Depression Era Living

My daughter, Heidi, posed a question on Facebook this morning: “When you think of ‘depression era foods’ what comes to mind? Think grandma.” I didn’t know if she was addressing me or she was saying to anyone, “Think about your grandmother as you respond.”

I had fun responding:

Using bacon in spaghetti sauce. Eating all parts of the animal. Fried calves brains, czanina (duck’s blood soup) (sp?), sausage using real intestine skins, ziltz (head cheese from head parts of a pig), liver, gizzards, heart, pickled pigs feet. Potatoes fixed a million different ways. I didn’t live during the depression, but the foods fed to me as a child were cooked by those who did. Lots of sharing. Food from the farm families up in Wisconsin were brought back to Chicago for canning. Reading someone else’s response sparks other food memories: potato soup, macaroni and cheese casserole (macaroni, hamburger and canned tomato soup), and lard and sugar sandwiches (how could I forget that?)

I think also, as with foods, using all materials. Can you imagine someone actually making a living selling rags? My grandfather, I am told, did this. Folks used rags instead of paper products. I still do this although we use paper towels, too. I am more apt to grab a rag than a paper towel when there is a spill to clean up.

Clothes were passed on or remade into new clothing. My grandmother made rugs out of scraps, which I am starting to do now. When my children were small, I did this and made clothes out of old curtains, like Maria in the sound of music. These were practices passed on and I am glad to have been aware of them to know what to do during our personal “depressions.”

The same was true of furniture. Furniture was repaired, refinished, recovered and lasted for years. They were passed on to others starting out on their own. We furnished our first apartment with such furniture. We bought a bedroom set (which we still have)…the rest was given to us. Noone worried about “fashion” in decor or dress. It was about practicality and thrift.

People did a lot of sharing of living spaces such as apartments. Or they rented out their bedrooms. My grandmother did this. She slept on a daybed in her dining room so she could rent out her two bedrooms. It was accepted practice, smart practice. Rooming houses were plentiful. My grandmother used this idea in her apartment building. Boarders ate at her table as did  my brothers and I and my cousins who all lived in the same building. We weren’t necessarily supposed to be eating at Grandma’s but it was definitely more interesting to eat there than with our parents.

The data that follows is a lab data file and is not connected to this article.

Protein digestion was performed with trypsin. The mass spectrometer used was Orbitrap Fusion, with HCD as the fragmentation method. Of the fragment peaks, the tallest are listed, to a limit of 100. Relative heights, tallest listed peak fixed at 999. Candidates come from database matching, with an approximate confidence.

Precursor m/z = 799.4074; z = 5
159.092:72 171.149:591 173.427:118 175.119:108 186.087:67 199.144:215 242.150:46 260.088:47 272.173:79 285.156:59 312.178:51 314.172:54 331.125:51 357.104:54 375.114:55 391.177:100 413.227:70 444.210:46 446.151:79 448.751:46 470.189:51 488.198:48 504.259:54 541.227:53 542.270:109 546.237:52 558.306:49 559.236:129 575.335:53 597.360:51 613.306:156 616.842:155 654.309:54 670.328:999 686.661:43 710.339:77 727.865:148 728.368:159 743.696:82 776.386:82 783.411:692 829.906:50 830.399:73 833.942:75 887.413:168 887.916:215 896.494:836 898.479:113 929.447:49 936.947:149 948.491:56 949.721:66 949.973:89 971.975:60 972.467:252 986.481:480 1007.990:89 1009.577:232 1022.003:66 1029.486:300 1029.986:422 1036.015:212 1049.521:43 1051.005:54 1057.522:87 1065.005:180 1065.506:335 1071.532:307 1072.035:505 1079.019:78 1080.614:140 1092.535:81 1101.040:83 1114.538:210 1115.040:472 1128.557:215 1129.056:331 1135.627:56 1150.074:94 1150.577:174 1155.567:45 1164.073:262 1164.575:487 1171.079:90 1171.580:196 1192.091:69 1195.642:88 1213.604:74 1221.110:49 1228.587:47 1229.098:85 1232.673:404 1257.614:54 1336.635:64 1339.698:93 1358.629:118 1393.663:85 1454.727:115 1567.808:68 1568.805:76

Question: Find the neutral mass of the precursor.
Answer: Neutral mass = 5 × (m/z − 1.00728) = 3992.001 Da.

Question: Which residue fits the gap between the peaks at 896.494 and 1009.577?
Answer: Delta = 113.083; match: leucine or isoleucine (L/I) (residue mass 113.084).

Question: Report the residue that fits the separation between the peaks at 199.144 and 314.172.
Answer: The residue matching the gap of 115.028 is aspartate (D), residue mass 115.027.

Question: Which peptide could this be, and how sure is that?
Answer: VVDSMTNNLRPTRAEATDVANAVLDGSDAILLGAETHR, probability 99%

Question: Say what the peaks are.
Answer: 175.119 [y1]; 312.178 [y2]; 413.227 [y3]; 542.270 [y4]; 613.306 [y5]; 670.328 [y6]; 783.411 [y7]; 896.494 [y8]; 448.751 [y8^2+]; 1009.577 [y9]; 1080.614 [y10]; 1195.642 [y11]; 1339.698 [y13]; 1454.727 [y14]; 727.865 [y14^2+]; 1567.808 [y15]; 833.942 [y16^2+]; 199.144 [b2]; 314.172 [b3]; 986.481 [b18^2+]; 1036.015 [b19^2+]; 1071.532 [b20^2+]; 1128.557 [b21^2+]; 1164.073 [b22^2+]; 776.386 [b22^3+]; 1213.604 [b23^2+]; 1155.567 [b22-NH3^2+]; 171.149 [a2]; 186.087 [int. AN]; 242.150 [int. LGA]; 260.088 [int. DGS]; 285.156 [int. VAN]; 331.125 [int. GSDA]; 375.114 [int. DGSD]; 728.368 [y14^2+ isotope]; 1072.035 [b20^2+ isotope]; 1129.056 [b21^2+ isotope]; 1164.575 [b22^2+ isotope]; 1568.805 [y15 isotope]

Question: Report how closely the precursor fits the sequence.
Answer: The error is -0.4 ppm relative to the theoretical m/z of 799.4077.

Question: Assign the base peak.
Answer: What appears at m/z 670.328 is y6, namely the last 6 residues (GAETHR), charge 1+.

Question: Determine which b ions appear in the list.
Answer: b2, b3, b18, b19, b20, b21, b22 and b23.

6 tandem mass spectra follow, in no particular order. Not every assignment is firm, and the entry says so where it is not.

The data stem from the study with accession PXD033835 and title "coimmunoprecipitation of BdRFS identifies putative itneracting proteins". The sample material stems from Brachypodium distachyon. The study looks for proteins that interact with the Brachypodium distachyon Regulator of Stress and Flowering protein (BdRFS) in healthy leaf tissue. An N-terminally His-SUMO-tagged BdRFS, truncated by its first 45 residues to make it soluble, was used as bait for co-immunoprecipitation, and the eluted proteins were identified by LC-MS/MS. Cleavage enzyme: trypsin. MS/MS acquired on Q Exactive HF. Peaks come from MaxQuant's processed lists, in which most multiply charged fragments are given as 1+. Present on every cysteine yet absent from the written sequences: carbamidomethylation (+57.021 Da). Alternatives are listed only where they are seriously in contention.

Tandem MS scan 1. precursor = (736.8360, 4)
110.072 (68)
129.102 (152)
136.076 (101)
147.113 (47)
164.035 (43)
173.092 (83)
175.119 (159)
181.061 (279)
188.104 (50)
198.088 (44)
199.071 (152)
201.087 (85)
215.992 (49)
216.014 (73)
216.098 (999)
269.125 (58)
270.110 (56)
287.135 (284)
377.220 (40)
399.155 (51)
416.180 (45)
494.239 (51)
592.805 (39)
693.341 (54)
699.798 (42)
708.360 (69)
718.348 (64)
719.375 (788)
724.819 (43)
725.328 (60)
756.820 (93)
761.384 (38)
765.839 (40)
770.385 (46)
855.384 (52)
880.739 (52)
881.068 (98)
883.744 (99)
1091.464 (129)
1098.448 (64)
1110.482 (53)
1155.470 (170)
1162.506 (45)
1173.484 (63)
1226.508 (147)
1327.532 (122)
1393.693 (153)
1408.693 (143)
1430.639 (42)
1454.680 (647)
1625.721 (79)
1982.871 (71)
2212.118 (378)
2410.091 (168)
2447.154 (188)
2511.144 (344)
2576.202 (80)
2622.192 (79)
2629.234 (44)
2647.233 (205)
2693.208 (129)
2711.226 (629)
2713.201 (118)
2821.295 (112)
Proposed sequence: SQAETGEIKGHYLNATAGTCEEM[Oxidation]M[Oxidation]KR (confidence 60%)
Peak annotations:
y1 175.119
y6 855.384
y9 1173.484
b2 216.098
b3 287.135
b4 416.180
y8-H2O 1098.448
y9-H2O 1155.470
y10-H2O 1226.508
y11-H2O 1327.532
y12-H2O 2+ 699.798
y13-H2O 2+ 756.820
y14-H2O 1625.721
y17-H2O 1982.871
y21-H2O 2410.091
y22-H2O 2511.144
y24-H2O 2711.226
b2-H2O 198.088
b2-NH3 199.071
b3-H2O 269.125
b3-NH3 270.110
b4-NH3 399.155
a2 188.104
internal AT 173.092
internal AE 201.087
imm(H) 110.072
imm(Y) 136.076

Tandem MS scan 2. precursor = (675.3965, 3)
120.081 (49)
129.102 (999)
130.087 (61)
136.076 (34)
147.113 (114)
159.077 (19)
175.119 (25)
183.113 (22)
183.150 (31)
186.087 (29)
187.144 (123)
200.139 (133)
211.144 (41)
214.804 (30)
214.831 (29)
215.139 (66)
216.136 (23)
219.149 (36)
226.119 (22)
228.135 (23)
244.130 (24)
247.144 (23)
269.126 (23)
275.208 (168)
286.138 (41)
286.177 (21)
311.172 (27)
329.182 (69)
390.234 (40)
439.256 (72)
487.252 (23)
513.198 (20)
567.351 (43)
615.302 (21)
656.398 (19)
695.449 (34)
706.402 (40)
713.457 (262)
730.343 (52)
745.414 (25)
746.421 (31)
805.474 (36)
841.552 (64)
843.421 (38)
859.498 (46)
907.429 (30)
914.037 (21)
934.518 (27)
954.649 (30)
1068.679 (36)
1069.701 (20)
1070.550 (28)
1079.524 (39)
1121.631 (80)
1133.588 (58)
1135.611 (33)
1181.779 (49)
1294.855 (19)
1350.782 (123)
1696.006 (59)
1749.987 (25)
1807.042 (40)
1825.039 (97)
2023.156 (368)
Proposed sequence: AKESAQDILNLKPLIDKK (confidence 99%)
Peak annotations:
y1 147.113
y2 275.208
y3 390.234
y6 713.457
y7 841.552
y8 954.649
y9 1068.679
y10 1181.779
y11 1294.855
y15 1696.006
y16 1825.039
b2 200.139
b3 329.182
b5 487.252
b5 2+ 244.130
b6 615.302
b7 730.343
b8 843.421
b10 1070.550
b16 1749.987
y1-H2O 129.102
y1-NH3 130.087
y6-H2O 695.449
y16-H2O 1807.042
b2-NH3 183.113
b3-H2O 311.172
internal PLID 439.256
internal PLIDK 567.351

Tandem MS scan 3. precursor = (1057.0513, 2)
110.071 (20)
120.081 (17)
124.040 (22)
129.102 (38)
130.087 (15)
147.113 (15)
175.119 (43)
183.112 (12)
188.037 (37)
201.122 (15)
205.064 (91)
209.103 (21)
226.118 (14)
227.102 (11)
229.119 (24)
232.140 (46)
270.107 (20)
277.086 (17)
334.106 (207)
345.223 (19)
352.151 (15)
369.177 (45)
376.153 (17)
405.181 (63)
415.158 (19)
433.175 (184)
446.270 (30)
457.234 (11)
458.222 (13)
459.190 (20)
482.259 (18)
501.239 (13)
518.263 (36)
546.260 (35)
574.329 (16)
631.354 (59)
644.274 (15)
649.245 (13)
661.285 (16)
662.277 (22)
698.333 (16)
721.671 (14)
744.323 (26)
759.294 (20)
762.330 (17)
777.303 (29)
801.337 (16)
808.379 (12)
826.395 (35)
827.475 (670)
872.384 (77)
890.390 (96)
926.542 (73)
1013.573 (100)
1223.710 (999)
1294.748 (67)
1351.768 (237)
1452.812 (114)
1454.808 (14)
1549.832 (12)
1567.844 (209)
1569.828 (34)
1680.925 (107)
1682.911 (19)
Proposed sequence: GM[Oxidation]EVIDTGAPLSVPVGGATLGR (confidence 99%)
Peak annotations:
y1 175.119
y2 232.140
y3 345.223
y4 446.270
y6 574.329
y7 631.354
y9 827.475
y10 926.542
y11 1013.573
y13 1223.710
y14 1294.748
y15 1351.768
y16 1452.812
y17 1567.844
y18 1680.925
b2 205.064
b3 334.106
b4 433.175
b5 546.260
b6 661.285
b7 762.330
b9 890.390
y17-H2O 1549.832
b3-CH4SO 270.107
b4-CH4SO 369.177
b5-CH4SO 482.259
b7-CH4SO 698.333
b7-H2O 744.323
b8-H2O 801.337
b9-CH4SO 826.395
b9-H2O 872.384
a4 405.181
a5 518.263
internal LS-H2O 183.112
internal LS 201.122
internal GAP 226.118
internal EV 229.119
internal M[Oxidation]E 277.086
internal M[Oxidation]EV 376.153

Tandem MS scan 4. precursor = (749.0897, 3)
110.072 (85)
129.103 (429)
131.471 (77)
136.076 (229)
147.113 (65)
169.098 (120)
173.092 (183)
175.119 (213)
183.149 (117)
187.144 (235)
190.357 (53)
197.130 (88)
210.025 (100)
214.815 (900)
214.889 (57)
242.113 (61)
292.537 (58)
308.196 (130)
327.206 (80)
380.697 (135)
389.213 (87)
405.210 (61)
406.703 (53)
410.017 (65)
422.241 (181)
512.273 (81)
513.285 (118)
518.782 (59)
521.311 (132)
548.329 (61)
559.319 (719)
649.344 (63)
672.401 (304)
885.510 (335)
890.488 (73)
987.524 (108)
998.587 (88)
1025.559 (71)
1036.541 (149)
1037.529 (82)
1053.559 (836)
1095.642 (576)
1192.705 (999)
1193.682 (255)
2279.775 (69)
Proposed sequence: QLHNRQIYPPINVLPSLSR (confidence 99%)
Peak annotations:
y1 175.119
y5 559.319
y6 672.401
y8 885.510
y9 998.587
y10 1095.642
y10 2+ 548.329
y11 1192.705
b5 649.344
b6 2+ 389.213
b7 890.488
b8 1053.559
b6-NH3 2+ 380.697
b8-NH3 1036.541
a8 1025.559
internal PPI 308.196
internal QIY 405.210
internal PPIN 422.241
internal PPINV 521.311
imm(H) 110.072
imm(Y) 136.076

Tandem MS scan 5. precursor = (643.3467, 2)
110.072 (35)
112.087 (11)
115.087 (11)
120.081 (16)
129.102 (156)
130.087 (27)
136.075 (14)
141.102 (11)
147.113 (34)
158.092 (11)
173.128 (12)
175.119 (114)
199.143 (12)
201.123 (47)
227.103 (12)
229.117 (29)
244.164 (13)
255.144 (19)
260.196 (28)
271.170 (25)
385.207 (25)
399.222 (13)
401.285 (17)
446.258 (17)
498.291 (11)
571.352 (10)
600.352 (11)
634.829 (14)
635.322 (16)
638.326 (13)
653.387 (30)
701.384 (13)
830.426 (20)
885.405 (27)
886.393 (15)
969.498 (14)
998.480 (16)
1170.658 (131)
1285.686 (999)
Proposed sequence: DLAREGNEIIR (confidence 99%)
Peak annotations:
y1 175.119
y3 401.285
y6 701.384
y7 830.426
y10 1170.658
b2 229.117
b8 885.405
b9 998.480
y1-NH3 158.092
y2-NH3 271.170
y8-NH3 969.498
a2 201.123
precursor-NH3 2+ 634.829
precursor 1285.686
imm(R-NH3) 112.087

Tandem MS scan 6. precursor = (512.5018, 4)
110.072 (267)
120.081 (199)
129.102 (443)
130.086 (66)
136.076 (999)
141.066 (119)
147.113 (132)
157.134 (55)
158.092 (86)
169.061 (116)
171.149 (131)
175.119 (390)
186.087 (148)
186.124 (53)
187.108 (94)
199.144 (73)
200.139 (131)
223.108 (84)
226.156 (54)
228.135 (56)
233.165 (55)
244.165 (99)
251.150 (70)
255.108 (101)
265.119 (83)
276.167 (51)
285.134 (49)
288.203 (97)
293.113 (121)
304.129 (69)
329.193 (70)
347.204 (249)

Adult family members who continued to live at home and were working payed rent. Anyone in the family who made money contributed all or part of their money to the household. It was survival and working together for the good of the family. Friends were not forgotten, however. There were often drop-ins who were fed and given food to take with them when they left. Food would be given to vagrants passing by, also. Entertainment was always in someone’s home. Lots of card playing where I lived with the neighbors sharing in the games.

I was did not live through the depression, but my ancestors did. People often carried the skills they learned during those years into the next more plentiful era. This is why some of them became rich. A good lesson to learn. Acquiring wealth isn’t just about making more money…but about spending less.

5 thoughts on “Depression Era Living”

  1. I noticed that you mentioned making rag rugs.I only did this once, in girl scout, as a child. I have tried finding directions but can’t find anything “easy” I thought all we did was sew pieces and braid.Do you know and will you share how to do this? thank you.

      1. Brandie, I want to add one more thing to my explanation. When I sew the strips of material end to end, I fold them in half. The stitching is done lengthwise with one strip folded into another. Then as I wind the long strips into a ball, I make sure they are wound folded. This solves the problem of materials that have a pattern on only one side. As you crochet, the side with the bright colors will show up in your stitches instead of the dull side. I want to do a blog with a picture of one of my rugs and more info about where to get patterns. I need to restudy how to get pictures onto my blog. This is a good excuse to relearn something I have forgotten how to do. Thanks for the nudging.

    1. I crochet my rugs. I cut the material in long strips about 1 1/2 inches wide, sew them strips end to end and roll these in balls. I use one color up, then start another. To make a nice size rug, the ball should be about the size of a basketball, a tip given to me by a woman I met at a craft store. The pattern for oval or round crocheted rugs can be found on line. There are books in the craft stores too. One tip…I made sure my last row was black and went all the way around the rug to give it a nice finished look. Have to use a large hook – 15 (10.0) hook or a P-15 (11.5) hook. Red Heart, the people who make yarn make these hooks. I can’t really give the pattern…doing circles is kind of testy…they will say things like “increase where needed”. Not as exact as I like. Good luck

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